Some years ago, I saw and heard the Irish music group “Ghost Trio” perform the song “Cucanandy.” This was in the era of live music. The song chilled me to the bones. (This was before chills were symptomatic.) It has haunted me ever since. And now, in these dark days, it reemerges for me again, eerily apropos, playing silently in my head while (I imagine) roaming the (locked-down) landscapes where it was born some unknown time ago.

As a traditional song, the origins of “Cucanandy” are wonderfully unclear, as if it emerged from the salt of the earth itself. Many notable Irish folk singers claimed to have had it sung to them by various female members of their families as they were growing up. Indeed, the song is recognized as a “dandling song”—a song to accompany the moving of a baby up and down on one’s knee, an affectionate vertical rocking. Perhaps this is why it’s so haunting: the song emerges from the grooved recesses of infancy, that alien being we all once were and never can remember or return to. 

Although I doubt my American parents sang this particular song to me as an infant, I can’t be sure, and in any case the song has the crystalline melancholic lilt of any good lullaby. This may explain why many Irish singers, even in vastly different regions (before information was instantaneous and sharing virtual), improbably claim to remember the same song from their childhoods: it is made of the stuff—the overwhelming love, the promise of comfort, the yearning, the loss already emergent if not yet arrived—of lullaby.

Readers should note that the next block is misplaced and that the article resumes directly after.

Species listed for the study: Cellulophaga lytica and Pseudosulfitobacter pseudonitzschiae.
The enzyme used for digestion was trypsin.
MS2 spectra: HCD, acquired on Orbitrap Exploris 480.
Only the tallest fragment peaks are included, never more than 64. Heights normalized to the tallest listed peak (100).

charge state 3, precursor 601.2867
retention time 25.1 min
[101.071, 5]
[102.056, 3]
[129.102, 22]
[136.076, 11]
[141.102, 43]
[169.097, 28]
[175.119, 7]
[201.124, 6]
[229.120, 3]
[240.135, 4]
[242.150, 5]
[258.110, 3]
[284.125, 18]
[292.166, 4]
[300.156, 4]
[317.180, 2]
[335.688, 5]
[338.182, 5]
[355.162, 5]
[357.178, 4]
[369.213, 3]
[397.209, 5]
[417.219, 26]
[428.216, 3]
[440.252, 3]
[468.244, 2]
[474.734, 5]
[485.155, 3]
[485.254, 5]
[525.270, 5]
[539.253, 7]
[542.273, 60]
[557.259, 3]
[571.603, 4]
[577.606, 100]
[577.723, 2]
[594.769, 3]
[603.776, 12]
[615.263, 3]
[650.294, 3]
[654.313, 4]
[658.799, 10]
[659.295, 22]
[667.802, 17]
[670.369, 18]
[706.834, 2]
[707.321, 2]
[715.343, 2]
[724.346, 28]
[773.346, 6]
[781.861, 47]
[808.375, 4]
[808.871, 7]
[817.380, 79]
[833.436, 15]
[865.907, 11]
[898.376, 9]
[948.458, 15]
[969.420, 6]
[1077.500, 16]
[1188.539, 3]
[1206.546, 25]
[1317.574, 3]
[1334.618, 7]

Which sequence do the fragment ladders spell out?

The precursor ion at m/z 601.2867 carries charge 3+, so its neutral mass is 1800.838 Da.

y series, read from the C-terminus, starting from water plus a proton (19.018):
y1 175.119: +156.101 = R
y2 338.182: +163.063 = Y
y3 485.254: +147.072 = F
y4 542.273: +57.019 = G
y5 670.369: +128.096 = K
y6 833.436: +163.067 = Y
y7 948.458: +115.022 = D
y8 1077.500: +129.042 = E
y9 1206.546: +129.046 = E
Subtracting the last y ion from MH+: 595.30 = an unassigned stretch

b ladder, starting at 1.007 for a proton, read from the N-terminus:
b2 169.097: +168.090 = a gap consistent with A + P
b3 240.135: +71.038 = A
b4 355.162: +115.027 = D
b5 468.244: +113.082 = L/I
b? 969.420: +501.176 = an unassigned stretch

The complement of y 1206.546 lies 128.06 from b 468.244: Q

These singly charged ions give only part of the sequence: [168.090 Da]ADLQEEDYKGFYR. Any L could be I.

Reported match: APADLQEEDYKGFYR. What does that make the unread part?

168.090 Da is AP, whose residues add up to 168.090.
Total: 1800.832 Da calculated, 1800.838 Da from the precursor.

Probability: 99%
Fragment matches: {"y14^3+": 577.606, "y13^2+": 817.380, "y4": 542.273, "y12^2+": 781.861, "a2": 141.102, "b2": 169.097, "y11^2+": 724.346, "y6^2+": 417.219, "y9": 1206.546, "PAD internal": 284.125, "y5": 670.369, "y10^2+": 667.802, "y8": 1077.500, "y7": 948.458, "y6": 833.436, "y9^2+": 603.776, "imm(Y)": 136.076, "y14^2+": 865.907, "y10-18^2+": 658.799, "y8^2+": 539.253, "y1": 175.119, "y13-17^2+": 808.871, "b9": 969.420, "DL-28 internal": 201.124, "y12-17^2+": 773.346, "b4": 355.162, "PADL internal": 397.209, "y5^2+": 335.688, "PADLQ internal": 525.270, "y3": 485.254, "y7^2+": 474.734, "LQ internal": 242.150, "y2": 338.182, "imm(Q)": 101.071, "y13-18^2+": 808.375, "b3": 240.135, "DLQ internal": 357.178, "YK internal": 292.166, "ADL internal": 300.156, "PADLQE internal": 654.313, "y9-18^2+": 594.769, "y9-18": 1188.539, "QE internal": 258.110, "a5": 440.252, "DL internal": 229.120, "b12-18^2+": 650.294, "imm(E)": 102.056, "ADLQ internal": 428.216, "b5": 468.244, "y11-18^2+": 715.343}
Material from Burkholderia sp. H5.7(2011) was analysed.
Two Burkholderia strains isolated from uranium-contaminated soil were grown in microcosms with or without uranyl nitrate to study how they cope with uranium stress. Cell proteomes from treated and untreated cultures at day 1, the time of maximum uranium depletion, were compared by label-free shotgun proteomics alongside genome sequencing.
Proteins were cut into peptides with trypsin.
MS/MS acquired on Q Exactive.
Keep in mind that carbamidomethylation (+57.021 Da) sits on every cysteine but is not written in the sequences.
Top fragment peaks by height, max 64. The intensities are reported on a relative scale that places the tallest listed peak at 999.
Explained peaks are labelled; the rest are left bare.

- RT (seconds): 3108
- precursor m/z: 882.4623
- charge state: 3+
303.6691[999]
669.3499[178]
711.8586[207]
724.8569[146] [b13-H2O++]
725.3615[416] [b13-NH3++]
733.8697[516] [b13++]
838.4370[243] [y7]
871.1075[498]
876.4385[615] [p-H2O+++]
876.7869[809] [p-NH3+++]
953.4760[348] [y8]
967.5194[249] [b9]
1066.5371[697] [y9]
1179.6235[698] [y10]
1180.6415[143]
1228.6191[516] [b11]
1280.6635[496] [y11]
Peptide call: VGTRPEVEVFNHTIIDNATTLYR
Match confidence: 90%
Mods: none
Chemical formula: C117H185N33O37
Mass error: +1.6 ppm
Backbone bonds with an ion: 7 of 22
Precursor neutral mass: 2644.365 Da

Elizabeth Cronin

We can hear versions of the song today thanks largely to Elizabeth Cronin, an influential traditional Irish singer born in 1879 in West Cork. In late January of 1951, almost exactly 70 years ago, when Cronin herself was in her 70s, ill and ailing, the American ethnomusicologist Alan Lomax brought a microphone to her bedside and she intoned a version of “Cucanandy” that exists to this day. It is marvelous to hear it: a voice from the 1800s, recorded in the middle of the last century, singing just before the shadow of death a song for the liminal time just after birth. Because, as the contemporary Irish writer Niall Williams observed in his excellent novel This Is Happiness, “as you get toward the end, you revisit the beginning.”

Joe Heaney

Later, the singer Joe Heaney (in Irish, Seosamh Ó hÉanaí), born 1919 in my own County Galway, and died 1984 on my own United States west coast, recorded another version of the song for another folk music archive. Heaney moved to the US in part because he thought his sean-nós singing (Irish for “old style”) was better appreciated there than it was in Ireland. The oral, a cappella tradition of sean-nós emerged largely in response to various historical British efforts to crush Irish culture by confiscating traditional instruments. The voice, after all, cannot be stolen.

The song title “Cucanandy” is nonsense as far as Cronin and Heaney knew. Often the song is sung in a medley with other tunes, as in Heaney’s recorded version. The lyrics vary with each iteration. They meld Irish and English language. And, as we’ve seen, in a series of ghostly reverberations, they meld together a larger story about Ireland, the United States, even the history of British imperialism (my course of study here).

The version of the song that hooked me, by the Ghost Trio (itself named after a Beckett play) and later The Gloaming, is not apart from those interlinkings. (None of us are.) The lead singer Iarla Ó Lionáird had Elizabeth Cronin as his great aunt. Her voice is, almost literally, within him. 

Image result for iarla o lionaird
Iarla Ó Lionáird

I’ll close with the verse that seems always to appear, and haunts me so, simple and profound:

Throw him up, up

Throw him up high

Throw him up, up

He’ll come down by and by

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